“Don’t keep a dog and bark yourself,” seemed the adage of the day Wednesday as the county Board of Ethics considered a complaint that Finance Department officials punished an employee for violating the ethics code without first getting an opinion from the board charged with making those determinations.
At issue was a complaint by former West Hawaii real property appraiser Michael Drutar, who said he was suspended two weeks without pay for allegedly violating the ethics code after he told his supervisor he wanted to disqualify himself from assessing a parcel because he had conversations with the owner in the past in his other job of private-sector real estate agent.
Drutar, who resigned from the department Jan. 31, made several complaints in recent months about what he saw as conflicts of interest by other employees. The Board of Ethics last month unanimously found an employee of the department violated the ethics code when she, following supervisors’ instructions, set tax values on a neighborhood of properties that included her own.
Drutar thought he should not have been punished for violating the ethics code without a hearing before the Board of Ethics.
“If they’re going to interpret on their own, then what’s the point of the Board of Ethics?” Drutar asked.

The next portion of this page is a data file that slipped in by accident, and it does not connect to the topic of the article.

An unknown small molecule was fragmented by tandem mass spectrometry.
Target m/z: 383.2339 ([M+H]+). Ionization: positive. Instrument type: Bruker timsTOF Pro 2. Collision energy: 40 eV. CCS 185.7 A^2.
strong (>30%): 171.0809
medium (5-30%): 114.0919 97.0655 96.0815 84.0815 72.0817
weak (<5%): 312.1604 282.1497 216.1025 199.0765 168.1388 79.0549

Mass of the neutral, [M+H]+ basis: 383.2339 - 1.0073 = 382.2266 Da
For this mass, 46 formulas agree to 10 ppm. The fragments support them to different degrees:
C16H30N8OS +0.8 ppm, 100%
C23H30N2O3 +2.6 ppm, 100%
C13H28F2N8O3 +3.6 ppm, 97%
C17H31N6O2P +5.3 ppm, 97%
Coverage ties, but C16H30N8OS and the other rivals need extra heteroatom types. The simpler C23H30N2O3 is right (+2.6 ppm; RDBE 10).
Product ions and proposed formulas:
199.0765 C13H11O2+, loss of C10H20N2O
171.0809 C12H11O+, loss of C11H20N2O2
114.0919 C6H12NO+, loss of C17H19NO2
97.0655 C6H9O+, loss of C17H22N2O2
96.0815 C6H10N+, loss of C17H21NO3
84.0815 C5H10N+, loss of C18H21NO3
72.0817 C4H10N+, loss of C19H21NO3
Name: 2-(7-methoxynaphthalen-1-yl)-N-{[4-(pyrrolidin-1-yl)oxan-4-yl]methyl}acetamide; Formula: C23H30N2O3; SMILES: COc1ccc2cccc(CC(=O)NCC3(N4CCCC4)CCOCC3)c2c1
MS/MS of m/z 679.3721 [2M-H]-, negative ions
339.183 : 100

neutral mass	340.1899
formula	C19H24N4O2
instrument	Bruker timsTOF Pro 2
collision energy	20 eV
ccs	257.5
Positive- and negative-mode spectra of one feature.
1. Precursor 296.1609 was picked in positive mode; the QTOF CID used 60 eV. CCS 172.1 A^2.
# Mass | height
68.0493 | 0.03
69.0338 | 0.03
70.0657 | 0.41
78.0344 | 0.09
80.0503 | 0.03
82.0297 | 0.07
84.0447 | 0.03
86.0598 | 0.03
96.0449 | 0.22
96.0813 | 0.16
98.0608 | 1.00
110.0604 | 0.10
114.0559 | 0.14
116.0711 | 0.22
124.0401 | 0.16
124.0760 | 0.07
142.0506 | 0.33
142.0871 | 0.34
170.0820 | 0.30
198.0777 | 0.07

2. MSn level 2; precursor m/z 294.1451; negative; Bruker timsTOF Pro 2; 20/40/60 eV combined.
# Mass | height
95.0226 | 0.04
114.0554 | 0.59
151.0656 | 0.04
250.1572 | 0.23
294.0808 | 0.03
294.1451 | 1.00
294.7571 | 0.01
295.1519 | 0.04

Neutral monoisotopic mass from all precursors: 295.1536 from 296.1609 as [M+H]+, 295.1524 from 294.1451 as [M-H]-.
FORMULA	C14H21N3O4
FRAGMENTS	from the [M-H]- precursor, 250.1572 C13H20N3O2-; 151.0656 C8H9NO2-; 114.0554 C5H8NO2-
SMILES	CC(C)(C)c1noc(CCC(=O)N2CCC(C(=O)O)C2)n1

According to the county charter, the five-member Board of Ethics can “interpret the code of ethics for both county officials and the public and on its own may initiate and render opinions with respect thereto,” among other powers.
Board members are appointed by the mayor and approved by County Council.
The board doesn’t have the power to mete out punishment, but it is, under the charter, allowed to initiate investigations as well as investigate and issue advisory opinions upon the request of individuals and county officers and employees. It must make public any findings of ethics violations.
The board did not act immediately on Drutar’s complaint, but sent it to an April 9 hearing at the request of attorneys for the Finance Department. The board refused, however, a request by Deputy Corporation Counsel Diane Noda for a formal hearing where she could cross-examine Drutar.
“We’d like a clean, clear record,” Noda said. “This has a ripple effect on all county departments.”
That apparently alarmed board member Arne Henricks, who asked if the practice was commonplace.
“Do they have a right to step into our arena and make a finding of violation of the ethics code?” Henricks asked.
A formal hearing isn’t necessary, board members said, because the decision will be law-based, not fact-based. Drutar’s specific complaints about being punished are apparently being handled through the normal human resources and union grievance process.
Last month, board member Douglass Adams took Finance Director Nancy Crawford to task for a letter saying her department investigated and determined there were ethics breaches by an employee.
At that meeting, Crawford apologized for her choice of words.
“We never meant to be stepping on the board’s toes,” she said at the time. “I apologize if it appeared that we were doing ethics investigations.”
She had no further comment Wednesday.
Email Nancy Cook Lauer at email@example.com.